I stopped just outside the doors, on the sidewalk with my cart, to scrutinize my receipt. I scanned up and down the receipt looking for what was missing, first by the unintelligible product descriptions, and then by the amounts charged. The only big ticket items were boxes of printer ink. I realized, it was not that my total was a little low; it was that the subtotal for everything but the desk was much higher than I had expected, and the desk was totally not there.

A number of thoughts occurred practically simultaneously, as if thoughts could run through my mind playing crack-the-whip:  “I’m outside the store and it’s their mistake,” holding tight to a disingenuous “maybe it’s there and I should go home and check the receipt more carefully,” alongside “there are eight items on the receipt and the desk is not there,” and “but I’m kind of in a hurry,” and the final thought “well, not really, but I could have been” seeming to spin away into oblivion.  The novelty of indecision in a situation like this jolted me out of my mental morass. I am a mom who has modeled honesty for her children at every opportunity.  I thought, what the hell is going on with me – money is tight, there are no witnesses, and I suddenly have no moral compass???

To top it off, a number of things made this random cashier error seem weirdly significant:

1. Just as I was walking past a closed register, a cashier had arrived to open it and announced he would help “the next person” in the really long line at the only other open cashier. I hung back as a person from the existing line walked over and stepped in front of me up to the register. No one else in the really long line made a move, and I said to them, “I know you all were here before me. Do you want to go ahead of me?” Most did not respond; the ones who looked up all shook their heads. Not a big deal, but seemed a little unusual to me.

2. I noticed that by a freakish coincidence, my cashier resembled Don Cheadle, the actor who played the angel in the movie Family Man. Great movie. We see the character playing a man trying to get service from a cashier, and later in the movie, as a cashier himself. When people did not do the right thing in this movie, you had to think, “No, no, no, you small-thinking, small-hearted human beings.” I thought that anyway. At the movie. And at myself standing outside Staples.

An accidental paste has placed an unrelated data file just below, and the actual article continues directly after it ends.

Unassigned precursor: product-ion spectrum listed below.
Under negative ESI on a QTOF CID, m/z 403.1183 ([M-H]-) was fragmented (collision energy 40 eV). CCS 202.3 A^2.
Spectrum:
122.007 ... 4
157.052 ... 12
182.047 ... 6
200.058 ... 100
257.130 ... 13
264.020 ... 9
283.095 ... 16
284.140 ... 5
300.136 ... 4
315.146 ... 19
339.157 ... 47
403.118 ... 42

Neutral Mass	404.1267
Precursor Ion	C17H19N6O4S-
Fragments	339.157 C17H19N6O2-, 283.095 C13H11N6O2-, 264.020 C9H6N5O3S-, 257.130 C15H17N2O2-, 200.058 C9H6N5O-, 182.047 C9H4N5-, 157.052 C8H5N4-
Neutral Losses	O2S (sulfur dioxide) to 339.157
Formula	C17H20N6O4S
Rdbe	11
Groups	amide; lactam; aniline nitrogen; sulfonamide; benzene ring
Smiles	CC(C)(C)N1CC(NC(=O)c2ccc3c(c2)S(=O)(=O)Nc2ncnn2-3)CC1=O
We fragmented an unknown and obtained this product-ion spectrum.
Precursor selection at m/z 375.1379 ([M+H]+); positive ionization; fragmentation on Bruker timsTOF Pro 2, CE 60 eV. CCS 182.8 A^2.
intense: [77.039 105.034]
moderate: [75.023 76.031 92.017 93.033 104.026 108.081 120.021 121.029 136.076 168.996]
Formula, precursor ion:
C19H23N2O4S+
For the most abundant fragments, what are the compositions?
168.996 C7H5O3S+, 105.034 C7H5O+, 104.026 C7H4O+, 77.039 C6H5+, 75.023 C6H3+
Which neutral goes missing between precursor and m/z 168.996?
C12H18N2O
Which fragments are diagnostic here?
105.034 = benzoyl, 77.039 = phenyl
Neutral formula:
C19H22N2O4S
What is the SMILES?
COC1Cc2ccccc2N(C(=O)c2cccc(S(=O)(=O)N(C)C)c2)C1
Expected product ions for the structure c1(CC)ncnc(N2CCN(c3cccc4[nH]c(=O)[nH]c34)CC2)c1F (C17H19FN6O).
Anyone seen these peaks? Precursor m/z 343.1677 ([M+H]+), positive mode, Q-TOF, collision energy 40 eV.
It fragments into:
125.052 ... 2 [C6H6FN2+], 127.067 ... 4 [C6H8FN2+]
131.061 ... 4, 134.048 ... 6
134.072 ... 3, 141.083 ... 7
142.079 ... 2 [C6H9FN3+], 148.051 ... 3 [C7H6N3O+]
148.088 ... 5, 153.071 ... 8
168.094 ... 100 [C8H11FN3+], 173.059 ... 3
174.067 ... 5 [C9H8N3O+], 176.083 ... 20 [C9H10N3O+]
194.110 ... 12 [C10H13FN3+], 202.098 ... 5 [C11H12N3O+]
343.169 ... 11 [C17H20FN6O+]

So I wheeled the cart back in. The cashier had disappeared, and there was again the one lone open register. I did not want to make a big deal by going to the manager, so I scanned the front of the store and saw my cashier walking toward the back of the store down one of the aisles. I called, “Sir, sir!” He looked up and I waved my receipt and said, “Could you just help me understand this?”  Once he walked over, I said quietly, “I don’t see the desk — did you charge me for the desk?” He looked over the receipt, said slowly, “No, I didn’t. I can do that now.”

As he opened the same register and rung me up again, he looked very solemn. I wondered if he had been going on break and was not happy that my coming back in had delayed him. I said lightly, “Do you think I’m crazy for coming back in?” He looked up from the cash drawer and said, “No, it’s great that you came back. People think they save money sometimes, but everything costs you; later you lose much more.” I took this to mean he believes that what goes around comes around, there is karma, everyone gets back what they give out, which made me think that he did not so much mind coming back to ring me out again.